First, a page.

Note the protest sign at top: Banks in Spain cheat on you!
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If you think Cyprus is a mess and the people there might get their savings accounts raided, wait until you see what the bankers and the government have just done in Spain.
Following the housing market crash in Spain, a number of regional banks were rapidly moving towards bankruptcy. As a means of fixing this problem, the Spanish government and its central bank orchestrated a 2010 scheme whereby seven of the banks would be rolled into one and recapitalized.
As a means of raising cash for this new creation to be known as “Bankia” Spanish citizens were told by their local bankers that they could buy shares. Based on years of trust and government approval, some 350,000 Spanish citizens sank their hard earned cash into the new shares.
The Bankia shares were valued at 3.75 Euros and the citizens were told the bank would have a rough start followed by a return to profitability in a relatively short time. Indeed, the bank announced that for 2011 it would make a small profit of 309 million Euros.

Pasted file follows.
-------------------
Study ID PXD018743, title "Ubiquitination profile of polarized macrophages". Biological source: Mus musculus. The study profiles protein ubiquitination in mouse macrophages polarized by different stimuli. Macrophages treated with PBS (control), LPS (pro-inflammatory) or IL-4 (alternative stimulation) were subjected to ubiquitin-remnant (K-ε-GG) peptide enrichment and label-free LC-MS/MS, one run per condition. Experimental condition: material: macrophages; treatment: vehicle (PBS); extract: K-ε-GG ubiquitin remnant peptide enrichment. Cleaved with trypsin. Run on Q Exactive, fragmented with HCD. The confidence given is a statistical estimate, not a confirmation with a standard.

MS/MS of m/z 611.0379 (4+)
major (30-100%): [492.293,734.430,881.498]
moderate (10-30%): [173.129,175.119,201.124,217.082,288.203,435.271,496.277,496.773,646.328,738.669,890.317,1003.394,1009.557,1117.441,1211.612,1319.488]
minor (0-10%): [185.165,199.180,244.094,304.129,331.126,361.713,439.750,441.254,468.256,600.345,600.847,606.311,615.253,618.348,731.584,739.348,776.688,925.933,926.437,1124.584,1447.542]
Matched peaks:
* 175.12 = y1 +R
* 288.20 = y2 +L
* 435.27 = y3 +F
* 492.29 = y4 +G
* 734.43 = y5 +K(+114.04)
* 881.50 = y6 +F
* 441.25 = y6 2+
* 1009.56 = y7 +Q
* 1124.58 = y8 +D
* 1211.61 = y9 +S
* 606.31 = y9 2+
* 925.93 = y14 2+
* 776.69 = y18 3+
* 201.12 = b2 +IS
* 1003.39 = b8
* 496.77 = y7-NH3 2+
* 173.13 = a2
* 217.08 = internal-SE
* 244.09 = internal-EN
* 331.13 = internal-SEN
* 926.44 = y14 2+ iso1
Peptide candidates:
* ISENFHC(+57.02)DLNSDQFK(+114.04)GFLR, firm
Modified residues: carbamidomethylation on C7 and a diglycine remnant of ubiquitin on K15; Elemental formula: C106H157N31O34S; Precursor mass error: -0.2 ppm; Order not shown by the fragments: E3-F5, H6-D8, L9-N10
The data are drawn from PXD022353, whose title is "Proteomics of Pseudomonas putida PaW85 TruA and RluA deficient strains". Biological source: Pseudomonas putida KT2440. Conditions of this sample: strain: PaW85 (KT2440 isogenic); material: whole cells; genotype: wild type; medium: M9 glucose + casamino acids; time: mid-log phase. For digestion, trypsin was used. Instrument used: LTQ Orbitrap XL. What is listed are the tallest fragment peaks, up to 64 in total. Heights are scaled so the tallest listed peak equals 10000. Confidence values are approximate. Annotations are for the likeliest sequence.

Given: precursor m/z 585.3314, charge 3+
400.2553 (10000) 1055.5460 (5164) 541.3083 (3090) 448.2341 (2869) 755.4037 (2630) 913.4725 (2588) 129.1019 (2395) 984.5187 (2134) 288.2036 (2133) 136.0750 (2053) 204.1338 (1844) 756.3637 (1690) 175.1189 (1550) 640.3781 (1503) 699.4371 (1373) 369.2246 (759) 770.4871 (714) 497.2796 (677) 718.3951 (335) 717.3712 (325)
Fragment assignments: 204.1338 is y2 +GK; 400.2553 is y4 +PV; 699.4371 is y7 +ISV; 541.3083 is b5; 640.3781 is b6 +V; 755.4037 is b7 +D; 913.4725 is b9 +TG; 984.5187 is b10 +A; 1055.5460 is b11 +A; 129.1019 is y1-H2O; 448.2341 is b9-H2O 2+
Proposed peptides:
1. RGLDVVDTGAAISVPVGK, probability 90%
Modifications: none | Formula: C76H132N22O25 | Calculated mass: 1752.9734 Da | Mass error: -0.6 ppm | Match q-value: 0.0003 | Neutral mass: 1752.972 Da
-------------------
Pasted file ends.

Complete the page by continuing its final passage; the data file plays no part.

Small problem however...
Instead of making some 300 million Euros as announced, the bank later re-estimated its accounts and stated that it would lose approximately 3 BILLION Euros instead.
On top of all of that, the bailed out bank would need to be bailed out again.
The upshot for the Spanish citizens was that their 3.75 Euro shares were today valuated at – get this -.01 Euros or one cent apiece. To add insult to injury, the Spanish government has also announced there will be a sort of inverse stock split of 100 to 1.
In other words, for every 100 shares you have in Bankia, they will now be turned into one share that will be worth 1 Euro.
Spanish savers (350,000 of them) were given a major haircut. Their 3.75 a piece share actually bought them 1 cents worth of value.
How is that for a haircut?
There is a lesson in this. Savers have money. And when the bankers and the governments decided they need it – they will take it one way or another.
In Cyprus, the savers (and the non-resident Russians) may lose some of their money in an involuntary onetime tax or levy. In Spain, the savers were just fleeced the old fashioned way by con artists.
This is economics for the rest of us. Savers beware no matter where you are!